The future electric vehicle that explores the lunar surface on future NASA missions it could be powered by the same Ultium batteries that power General Motors electric cars. The association between GM and Lockheed Martin aims to compete against various contenders to build the lunar electric vehicles who will participate in future NASA Artemis missions. Of this vehicle powered by Ultium batteries, which should last 10 years and be capable of undertaking different missions in uncharted terrain Technology will be mined for future General Motors ground vehicles.
More than half a century after Neil Armstrong first set foot on the moon, the next NASA vehicle to explore the lunar landscape could be powered by the same Ultium batteries as General Motors electric vehicles. If selected, the lunar rover resulting from the collaboration between General Motors and Lockheed Martin, will be one of the fundamental key pieces of the next NASA Artemis missions, which intend to set foot on the moon again for the first time since 1972.
The GM-Lockheed partnership will compete against several contenders for the Artemis contract, most notably the Nissan North America with Sierra Space and Teledyne who have also begun the task of designing this new lunar rover. In 1971, NASA launched a lunar exploration vehicle built by General Motors and Boeing for the Apollo missions. Designers and engineers at GM and Lockheed claim to have studied the work of their predecessors before beginning their task. Artemis’ first mission could launch this yearfollowed by several more complex missions that would span until the middle of the decade.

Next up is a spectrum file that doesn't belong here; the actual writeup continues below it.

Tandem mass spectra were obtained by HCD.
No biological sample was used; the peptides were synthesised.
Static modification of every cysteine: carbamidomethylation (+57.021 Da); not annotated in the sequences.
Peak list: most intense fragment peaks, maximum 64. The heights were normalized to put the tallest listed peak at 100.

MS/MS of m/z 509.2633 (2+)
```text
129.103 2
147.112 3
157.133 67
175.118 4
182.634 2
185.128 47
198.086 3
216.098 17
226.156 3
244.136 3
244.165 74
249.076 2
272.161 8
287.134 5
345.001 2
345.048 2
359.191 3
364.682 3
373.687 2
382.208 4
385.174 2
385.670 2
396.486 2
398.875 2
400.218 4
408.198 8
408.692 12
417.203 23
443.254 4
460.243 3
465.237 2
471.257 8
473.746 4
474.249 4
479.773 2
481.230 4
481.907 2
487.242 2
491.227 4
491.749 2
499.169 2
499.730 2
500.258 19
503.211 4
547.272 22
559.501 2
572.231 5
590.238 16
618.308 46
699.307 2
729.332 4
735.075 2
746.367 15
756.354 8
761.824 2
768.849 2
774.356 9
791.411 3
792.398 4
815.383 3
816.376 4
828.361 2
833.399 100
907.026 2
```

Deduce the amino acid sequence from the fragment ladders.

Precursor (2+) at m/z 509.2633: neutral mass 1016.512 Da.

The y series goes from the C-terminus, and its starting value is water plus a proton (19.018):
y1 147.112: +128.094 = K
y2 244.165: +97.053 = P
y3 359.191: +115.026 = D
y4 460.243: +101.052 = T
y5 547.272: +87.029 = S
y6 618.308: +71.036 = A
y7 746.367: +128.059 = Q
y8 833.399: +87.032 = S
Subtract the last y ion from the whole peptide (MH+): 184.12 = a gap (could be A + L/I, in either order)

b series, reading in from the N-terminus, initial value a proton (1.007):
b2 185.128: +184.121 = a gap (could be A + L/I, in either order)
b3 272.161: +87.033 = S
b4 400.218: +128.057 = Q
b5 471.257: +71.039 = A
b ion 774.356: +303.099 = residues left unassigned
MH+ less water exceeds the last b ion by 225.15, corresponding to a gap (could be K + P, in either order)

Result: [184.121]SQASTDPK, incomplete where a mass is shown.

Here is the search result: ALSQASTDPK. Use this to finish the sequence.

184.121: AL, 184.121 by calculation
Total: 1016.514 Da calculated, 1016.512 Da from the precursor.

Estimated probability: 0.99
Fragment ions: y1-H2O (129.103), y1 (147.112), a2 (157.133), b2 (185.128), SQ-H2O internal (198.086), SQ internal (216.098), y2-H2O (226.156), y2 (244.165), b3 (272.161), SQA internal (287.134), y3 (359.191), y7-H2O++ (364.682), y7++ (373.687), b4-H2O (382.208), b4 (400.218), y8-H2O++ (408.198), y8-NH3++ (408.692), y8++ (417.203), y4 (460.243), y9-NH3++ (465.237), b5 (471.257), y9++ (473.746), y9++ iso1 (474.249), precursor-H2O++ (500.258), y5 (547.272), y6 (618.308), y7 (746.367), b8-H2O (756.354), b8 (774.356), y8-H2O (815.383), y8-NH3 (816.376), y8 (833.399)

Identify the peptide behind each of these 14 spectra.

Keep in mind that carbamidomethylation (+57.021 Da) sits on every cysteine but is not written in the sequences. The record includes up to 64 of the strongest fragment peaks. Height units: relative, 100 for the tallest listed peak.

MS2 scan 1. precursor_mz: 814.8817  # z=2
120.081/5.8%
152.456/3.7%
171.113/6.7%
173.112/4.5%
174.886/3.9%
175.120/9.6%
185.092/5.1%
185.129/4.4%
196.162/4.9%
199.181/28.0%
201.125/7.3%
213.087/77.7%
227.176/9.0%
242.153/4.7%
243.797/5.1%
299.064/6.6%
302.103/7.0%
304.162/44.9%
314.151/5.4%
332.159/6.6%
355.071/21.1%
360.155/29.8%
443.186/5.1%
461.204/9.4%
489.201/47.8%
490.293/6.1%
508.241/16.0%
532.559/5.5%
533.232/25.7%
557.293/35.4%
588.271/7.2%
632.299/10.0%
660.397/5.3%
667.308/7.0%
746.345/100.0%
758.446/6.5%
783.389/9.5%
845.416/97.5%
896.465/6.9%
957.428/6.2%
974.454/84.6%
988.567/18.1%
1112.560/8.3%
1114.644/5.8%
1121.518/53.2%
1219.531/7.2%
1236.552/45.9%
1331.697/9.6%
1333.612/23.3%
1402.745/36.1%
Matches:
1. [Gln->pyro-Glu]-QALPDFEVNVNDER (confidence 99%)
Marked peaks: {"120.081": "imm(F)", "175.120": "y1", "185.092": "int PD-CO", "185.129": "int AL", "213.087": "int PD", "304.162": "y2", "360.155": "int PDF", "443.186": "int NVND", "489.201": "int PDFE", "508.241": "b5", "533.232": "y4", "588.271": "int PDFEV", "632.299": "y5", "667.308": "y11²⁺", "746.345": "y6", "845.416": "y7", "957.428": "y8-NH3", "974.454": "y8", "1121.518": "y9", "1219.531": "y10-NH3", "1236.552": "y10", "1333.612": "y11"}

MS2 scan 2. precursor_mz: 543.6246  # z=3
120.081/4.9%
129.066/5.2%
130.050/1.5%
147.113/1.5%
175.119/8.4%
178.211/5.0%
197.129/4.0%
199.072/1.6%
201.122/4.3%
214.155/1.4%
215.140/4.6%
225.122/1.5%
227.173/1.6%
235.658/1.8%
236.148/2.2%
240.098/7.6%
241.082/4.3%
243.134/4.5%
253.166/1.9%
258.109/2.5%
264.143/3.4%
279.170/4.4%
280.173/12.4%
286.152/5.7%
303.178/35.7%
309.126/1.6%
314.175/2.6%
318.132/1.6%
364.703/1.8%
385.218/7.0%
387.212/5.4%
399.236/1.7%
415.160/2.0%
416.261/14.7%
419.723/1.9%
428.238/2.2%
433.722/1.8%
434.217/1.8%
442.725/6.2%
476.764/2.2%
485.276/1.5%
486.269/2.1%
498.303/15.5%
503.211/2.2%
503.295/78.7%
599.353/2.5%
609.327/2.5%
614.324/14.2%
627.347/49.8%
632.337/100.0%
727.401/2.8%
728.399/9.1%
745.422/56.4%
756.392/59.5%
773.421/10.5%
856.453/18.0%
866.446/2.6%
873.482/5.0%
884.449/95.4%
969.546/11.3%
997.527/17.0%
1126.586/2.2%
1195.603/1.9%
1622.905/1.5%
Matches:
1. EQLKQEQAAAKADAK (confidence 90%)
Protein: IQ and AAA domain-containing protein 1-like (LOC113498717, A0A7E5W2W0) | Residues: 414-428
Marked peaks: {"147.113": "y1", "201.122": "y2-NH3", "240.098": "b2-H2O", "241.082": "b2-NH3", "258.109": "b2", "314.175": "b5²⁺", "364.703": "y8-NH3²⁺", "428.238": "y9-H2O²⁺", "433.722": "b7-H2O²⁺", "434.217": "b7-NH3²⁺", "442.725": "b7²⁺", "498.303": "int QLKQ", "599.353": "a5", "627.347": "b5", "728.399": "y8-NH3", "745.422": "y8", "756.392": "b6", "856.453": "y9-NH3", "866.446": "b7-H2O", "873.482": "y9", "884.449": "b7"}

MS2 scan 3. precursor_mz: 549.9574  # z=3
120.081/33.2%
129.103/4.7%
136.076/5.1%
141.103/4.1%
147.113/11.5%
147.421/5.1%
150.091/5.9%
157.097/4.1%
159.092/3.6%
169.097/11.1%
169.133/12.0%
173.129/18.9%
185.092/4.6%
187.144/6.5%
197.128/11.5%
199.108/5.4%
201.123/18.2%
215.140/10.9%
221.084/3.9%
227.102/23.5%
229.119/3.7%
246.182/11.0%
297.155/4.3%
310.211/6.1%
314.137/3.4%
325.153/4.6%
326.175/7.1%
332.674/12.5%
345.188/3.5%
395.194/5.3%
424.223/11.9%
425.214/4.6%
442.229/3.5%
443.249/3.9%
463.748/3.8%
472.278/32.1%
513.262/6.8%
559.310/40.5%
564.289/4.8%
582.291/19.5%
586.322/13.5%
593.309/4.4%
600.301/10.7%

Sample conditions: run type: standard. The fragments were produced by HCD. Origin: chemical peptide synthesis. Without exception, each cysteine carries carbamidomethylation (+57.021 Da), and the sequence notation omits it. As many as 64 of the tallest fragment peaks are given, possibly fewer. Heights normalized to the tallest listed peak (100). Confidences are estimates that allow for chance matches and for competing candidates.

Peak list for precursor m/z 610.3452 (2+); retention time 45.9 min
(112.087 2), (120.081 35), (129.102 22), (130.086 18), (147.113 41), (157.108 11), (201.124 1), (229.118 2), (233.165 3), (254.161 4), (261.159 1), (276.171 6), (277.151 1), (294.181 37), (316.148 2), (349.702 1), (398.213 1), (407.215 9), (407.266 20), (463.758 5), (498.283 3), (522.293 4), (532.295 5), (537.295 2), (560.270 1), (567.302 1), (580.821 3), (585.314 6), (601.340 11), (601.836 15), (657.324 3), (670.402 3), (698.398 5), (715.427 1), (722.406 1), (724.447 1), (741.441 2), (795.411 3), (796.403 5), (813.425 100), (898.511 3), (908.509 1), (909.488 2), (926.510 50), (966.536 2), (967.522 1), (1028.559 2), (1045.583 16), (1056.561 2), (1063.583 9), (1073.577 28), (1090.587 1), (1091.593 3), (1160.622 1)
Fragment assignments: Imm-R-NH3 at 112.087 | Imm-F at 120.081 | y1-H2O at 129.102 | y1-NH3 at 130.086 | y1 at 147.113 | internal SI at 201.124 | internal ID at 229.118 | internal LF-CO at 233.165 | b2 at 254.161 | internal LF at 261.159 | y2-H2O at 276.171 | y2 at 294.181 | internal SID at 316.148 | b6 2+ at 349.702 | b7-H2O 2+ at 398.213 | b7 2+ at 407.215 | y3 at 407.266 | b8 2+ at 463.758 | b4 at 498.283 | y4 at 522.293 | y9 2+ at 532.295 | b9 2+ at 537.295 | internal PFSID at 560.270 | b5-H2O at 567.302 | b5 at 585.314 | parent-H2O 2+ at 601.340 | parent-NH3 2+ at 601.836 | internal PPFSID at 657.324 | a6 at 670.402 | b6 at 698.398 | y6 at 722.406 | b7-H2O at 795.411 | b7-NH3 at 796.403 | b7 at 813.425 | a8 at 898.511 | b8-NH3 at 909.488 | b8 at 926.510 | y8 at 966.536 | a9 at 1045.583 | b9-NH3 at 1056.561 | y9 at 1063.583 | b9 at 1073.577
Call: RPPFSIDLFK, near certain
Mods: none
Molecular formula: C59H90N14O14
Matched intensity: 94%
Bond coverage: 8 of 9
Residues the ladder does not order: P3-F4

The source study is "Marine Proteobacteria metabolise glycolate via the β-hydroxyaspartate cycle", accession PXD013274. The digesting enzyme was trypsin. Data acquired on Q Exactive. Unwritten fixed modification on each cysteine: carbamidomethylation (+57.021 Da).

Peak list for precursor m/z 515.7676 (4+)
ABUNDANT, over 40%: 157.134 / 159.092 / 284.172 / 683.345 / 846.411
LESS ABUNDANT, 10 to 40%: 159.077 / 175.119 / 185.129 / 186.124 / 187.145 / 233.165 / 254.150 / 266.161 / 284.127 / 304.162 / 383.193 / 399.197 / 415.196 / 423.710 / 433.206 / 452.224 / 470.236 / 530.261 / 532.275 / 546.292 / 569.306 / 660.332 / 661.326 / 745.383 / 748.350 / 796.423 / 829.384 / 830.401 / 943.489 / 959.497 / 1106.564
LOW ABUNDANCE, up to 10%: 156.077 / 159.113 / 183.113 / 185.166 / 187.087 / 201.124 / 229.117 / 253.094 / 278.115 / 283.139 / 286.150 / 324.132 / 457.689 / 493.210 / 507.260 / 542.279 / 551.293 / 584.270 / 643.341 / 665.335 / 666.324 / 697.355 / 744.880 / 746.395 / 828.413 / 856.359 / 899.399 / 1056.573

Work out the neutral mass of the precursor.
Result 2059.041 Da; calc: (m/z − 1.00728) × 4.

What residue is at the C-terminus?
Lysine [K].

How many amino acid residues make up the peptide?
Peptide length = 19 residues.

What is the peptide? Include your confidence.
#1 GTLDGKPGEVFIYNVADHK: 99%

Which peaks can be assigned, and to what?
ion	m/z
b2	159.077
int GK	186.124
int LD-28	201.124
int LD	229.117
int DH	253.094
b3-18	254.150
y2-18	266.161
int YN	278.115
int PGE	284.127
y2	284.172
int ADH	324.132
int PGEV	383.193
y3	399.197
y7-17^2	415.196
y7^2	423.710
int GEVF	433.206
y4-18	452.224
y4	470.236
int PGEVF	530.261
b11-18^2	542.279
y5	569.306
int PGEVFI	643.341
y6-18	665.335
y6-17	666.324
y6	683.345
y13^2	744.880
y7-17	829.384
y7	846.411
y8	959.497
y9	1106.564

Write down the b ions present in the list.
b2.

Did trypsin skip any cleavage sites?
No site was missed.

General Motors’ Artemis team has simulated the operation of the original rover in a virtual lunar environment and designed the latest vehicle from it, said Brent Deep, GM’s chief engineer for the lunar mobility program. “They were spot on with their designs,” he added. “I’m proud to be a part of what they were in the past and try to push myself to make things a little bit better, a little bit safer and to develop more technology for space exploration.”
The lunar vehicle of the Artemis missions must guarantee a durability of at least 10 years in space and be able to encompass multiple missions and tasks. On the moon, there are 14 days in a row of darkness followed by 14 days of light. Gravity is about one-sixth that of Earth, and abrasive lunar dust can cloud astronauts’ space suits and equipment. According to Lockheed, the vehicle would have to operate in temperatures ranging from -173ºC (-280ºF) and 126ºC (260ºF).
Deep says that it is necessary to “create a completely new specification because no one has ever created a durability environment for the moon: we are going to push our Ultium batteries into the harshest environment an electric vehicle battery has ever seen.” GM engineers will learn how to monitor batteries and make sure they work in that environment and continue to deliver range, capacity and reliability. “And then those same batteries will be in our Ultium products here on Earth”.